Grand Palace Bangkok Thailand
Grand Palace, Bangkok, Thailand

Wat Pho is Bangkok’s oldest and Thailand’s largest wat (temple) and is still considered Bangkok’s oldest university. It has long been a renowned center of learning. 

The temple’s main attraction is the giant Reclining Buddha, which represents the dying Buddha in the position he adopted to attain nirvana (I must admit, he does look comfortable, but nirvana?). The statue is covered in gold leaf and the feet are Mother of Pearl.

Beautiful and my favorite thing I have seen so far today.

Discovering Thai Massage

The best part of Wat Pho is the fact that they have a Thai massage school next door. The school offers a 1-hour massage for 250 Baht – about $7 US. I have read that this is the thing to do around here so, of course, I check it out.

It turns out to be the best (and by far the most economical) massage I have ever had and I’m glad I made time in my tourism-packed day for it. If I were here for a week, I would go every day. 

The school has a “group” massage room but I was the only customer in there during my massage. So it might as well have been a private room.

After being pleasantly kneaded and pulled like a pretzel for an hour, I am refreshed and ready to see the last temple on my itinerary, Wat Arun, Temple of Dawn. 

Wat Arun – Temple of Dawn

Wat Arun is on the other side of the Chao Phraya River but a convenient boat ferries me across the river for only about 20 cents.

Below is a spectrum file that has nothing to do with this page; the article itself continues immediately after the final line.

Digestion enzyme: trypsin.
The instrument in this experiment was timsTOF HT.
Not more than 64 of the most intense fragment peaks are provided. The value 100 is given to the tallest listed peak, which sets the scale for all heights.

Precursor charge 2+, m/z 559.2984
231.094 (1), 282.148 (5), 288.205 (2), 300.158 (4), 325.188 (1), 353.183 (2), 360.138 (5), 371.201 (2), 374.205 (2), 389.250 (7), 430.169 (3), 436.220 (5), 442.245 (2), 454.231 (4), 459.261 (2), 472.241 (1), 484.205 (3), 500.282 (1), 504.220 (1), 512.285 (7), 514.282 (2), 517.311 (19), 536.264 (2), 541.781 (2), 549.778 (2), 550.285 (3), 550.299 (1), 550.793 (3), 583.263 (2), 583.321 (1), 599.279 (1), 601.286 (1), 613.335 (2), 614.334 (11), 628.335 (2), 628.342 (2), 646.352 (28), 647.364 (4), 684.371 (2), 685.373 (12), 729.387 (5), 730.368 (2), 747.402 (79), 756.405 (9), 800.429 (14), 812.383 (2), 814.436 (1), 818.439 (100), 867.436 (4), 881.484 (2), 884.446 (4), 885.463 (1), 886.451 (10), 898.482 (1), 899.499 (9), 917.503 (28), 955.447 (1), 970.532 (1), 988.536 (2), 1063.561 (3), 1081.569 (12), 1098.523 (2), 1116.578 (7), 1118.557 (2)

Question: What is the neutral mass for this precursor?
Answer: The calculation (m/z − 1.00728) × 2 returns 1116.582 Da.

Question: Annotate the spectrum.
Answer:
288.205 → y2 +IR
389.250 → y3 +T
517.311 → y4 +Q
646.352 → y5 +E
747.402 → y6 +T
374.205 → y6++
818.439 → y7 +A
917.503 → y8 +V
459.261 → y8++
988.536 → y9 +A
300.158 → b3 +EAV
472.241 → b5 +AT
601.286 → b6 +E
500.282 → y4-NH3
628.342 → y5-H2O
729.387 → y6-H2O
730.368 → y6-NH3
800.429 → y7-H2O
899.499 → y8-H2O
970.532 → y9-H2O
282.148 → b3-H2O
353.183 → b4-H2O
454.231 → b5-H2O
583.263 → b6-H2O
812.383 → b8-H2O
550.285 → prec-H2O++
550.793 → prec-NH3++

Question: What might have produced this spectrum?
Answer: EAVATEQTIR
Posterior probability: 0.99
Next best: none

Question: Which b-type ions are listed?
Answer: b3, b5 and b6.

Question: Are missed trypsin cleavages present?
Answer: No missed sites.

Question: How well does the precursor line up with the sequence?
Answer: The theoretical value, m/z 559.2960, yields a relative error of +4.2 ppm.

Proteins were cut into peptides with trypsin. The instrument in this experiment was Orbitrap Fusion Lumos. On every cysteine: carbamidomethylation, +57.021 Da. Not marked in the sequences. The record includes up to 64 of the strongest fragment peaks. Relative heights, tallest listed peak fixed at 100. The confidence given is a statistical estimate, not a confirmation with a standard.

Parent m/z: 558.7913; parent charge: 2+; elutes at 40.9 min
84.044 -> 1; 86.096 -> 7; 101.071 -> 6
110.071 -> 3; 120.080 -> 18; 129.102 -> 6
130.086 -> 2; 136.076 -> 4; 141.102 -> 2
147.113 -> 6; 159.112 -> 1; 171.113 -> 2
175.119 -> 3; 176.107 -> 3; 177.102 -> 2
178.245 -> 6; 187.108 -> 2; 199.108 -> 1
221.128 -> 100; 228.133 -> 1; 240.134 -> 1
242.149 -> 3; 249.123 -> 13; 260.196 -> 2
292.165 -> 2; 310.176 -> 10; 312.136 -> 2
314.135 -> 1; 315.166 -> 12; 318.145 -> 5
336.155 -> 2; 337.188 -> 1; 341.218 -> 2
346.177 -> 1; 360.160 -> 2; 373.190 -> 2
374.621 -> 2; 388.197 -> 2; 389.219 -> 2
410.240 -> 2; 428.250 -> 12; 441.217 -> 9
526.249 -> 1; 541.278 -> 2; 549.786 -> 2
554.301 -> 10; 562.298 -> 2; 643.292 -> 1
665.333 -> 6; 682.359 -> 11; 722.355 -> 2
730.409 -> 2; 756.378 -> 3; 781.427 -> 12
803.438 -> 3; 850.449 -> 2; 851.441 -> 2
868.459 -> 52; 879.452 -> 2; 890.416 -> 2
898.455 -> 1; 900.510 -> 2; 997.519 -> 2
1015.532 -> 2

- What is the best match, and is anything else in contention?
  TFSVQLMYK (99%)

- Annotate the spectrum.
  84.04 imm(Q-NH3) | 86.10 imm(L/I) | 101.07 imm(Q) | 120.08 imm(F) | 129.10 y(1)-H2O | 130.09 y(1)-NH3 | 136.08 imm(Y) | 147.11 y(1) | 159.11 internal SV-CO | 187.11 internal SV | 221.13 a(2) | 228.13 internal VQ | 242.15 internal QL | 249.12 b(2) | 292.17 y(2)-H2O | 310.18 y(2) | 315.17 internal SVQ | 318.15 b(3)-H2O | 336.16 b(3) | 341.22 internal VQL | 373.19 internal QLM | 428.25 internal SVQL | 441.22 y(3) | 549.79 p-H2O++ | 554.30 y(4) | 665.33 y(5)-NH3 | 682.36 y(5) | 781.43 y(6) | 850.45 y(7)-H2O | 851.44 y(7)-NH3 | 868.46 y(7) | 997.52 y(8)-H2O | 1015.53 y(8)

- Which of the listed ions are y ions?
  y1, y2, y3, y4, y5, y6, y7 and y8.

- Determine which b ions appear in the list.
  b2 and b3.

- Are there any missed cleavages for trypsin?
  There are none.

Wat Arun is the tallest and most visible temple in Bangkok. King Taksin chose it for his royal temple and palace as it was the first place to catch the morning light.

Wat Arun Bangkok Thailand
Wat Arun – Temple of Dawn

After spending an appropriate amount of time appreciating the Temple of Dawn, I decide it’s time for a little shopping. 

The Chatuchak Weekend Market

I’d read that the Chatuchak weekend market is the place to go if you’re in Bangkok over the weekend (finally I’m in town on the RIGHT day for something). So I hop in a cab for the 20 minute trip over to the market (by the way, a 20 minute cab ride across town was about $3 – this city is a steal). 

The market is enormous and it’s really hard to navigate without a map (which I do not have). It encompassed endless buildings all packed full with stands selling everything from food to clothing to household items to live animals. 

It must take the entire weekend to see it all but I only have about 2 hours so I take in what I can.

The prices are indeed really good. But it’s so crowded inside the market that it’s almost impossible to get around. I spend most of my time there in a human traffic jam trying to get from one building to another. Fortunately, it’s mostly local Thai people at the market so I can easily see over everyone’s head, ha!

I finally give up and grab a cab to one of the real shopping malls off Sukhumvit Road. I spend a couple of hours browsing in the fancy shops there. But after seeing the much cheaper prices at the market, my heart just isn’t in it.

Everything in the mall is as much or more than at home, no deals here. So, to sum up, I spent almost 4 hours shopping today and bought absolutely nothing. 

But all in all, it was a pretty amazing day exploring the beautiful city of Bangkok.

Perhaps there will be a less crowded market when I get to Phuket tomorrow. My flight leaves at 9:00am and I am really looking forward to getting back to the beach!